Curator of the Smithsonian's National Museum of African-American History and Culture, Paul Gardullo, said the massacre was the result of the "threat that black power, black economic power, black cultural power, black success posed to individuals and the whole system of white supremacy".
"Throughout American history there's been a vast silence about the atrocities that were performed in the service of white history. There are a lot of silences in relation to this story, and a lot of guilt and shame," he said.
As many as 300 were killed, millions in property was destroyed, and some 10,000 black Oklahomans were left homeless.
"It's possible that Trump, never a student of history – let alone of the country's long register of horrific acts of violence against black Americans – may not be aware of the confluence of the two details," a piece for The Intelligencer reads.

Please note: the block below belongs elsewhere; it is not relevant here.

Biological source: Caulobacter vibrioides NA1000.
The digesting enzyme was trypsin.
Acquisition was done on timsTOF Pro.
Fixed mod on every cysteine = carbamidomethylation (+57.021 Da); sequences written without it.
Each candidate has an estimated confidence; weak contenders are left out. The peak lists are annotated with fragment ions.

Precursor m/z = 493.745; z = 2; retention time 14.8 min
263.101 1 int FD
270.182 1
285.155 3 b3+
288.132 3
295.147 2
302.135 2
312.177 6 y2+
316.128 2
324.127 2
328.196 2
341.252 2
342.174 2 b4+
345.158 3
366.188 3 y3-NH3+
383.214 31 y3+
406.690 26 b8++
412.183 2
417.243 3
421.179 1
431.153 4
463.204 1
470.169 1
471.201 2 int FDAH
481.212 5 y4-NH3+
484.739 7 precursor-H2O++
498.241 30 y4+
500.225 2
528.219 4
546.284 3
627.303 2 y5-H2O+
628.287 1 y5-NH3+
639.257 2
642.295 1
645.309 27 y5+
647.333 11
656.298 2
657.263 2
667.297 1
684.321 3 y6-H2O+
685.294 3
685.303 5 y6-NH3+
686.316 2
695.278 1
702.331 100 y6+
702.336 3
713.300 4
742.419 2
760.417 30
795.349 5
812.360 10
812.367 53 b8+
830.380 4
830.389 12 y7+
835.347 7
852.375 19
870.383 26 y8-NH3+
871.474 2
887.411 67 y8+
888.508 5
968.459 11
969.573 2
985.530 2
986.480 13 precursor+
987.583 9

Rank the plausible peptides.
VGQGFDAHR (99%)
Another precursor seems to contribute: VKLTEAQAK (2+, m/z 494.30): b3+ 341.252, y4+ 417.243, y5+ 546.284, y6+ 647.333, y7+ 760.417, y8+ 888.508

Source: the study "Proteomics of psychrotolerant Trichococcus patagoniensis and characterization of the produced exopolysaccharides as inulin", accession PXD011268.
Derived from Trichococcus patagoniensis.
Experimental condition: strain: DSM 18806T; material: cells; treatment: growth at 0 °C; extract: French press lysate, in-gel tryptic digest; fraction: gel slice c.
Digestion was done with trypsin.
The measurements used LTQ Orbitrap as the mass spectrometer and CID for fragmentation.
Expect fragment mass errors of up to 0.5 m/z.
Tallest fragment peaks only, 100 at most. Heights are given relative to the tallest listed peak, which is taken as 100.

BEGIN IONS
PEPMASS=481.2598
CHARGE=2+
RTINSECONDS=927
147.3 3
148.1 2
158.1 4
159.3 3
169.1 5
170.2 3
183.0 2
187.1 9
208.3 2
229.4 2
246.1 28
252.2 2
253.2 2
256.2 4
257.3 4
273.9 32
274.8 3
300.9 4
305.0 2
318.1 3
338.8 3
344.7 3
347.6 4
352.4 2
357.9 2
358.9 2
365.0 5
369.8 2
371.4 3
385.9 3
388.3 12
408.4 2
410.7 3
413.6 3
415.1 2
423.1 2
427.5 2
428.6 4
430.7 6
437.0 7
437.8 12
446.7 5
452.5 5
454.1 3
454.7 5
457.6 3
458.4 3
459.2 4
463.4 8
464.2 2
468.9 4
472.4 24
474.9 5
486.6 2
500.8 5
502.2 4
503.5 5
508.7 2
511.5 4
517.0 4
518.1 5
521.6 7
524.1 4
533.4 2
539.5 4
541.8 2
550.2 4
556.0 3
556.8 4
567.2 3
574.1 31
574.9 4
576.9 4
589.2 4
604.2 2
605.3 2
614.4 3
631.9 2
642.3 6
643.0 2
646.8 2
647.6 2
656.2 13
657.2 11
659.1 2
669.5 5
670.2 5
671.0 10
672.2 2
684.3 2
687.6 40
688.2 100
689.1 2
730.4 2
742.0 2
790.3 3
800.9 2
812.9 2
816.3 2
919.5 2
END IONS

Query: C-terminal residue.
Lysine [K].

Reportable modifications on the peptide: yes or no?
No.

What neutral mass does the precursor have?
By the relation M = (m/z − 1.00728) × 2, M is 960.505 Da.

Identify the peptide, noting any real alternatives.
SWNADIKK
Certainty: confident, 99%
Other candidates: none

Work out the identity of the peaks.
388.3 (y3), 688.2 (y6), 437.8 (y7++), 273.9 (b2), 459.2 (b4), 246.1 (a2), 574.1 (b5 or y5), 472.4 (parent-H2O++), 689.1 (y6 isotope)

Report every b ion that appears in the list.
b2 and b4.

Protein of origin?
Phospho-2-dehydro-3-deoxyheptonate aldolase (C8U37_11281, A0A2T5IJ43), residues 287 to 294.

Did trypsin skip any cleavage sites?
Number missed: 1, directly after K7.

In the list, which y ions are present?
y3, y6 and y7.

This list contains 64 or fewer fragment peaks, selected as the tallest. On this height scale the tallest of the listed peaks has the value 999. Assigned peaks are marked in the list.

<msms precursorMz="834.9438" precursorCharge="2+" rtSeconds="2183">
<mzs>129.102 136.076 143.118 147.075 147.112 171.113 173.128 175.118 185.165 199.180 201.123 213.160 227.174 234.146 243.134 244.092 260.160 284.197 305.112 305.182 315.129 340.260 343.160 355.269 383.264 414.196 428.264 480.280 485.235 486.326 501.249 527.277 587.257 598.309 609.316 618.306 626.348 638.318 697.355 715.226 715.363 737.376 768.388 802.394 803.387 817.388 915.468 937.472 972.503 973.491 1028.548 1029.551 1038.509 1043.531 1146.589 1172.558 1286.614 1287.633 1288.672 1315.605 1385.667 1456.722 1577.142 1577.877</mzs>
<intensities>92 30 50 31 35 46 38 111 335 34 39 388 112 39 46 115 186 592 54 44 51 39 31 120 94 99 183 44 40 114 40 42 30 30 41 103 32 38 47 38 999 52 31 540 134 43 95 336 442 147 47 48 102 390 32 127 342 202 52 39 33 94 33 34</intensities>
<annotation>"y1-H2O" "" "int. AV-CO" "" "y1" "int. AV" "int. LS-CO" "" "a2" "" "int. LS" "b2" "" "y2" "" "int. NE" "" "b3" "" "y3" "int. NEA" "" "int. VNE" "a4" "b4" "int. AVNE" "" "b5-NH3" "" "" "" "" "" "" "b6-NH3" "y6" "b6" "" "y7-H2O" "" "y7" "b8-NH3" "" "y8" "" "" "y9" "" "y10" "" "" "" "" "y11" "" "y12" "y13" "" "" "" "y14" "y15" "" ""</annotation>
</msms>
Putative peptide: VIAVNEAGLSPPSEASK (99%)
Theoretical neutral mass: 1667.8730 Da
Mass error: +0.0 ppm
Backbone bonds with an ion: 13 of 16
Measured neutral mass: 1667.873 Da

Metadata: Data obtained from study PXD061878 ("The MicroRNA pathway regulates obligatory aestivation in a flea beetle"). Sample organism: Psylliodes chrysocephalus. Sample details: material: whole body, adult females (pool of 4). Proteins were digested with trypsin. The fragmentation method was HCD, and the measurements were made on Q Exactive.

And yet Trump, who has called himself not only the "least racist person that you have ever met" but the leader who "has done more for the black community than any President since Abraham Lincoln", has acknowledged Juneteenth on numerous occasions, clearly aware of the day's significance long before he rescheduled the rally.
"As the party of Lincoln, Republicans are proud of the history of Juneteenth," Trump campaign adviser Katrin Pierson wrote, in response to a Bloomberg reporter.
His country may have descended into chaos over the treatment of and lack of equality for African-Americans, but according to Pierson, "President Trump has built a record of success for black Americans, including unprecedented low unemployment prior to the global pandemic, all-time high funding for historically black colleges and universities, and criminal justice reform".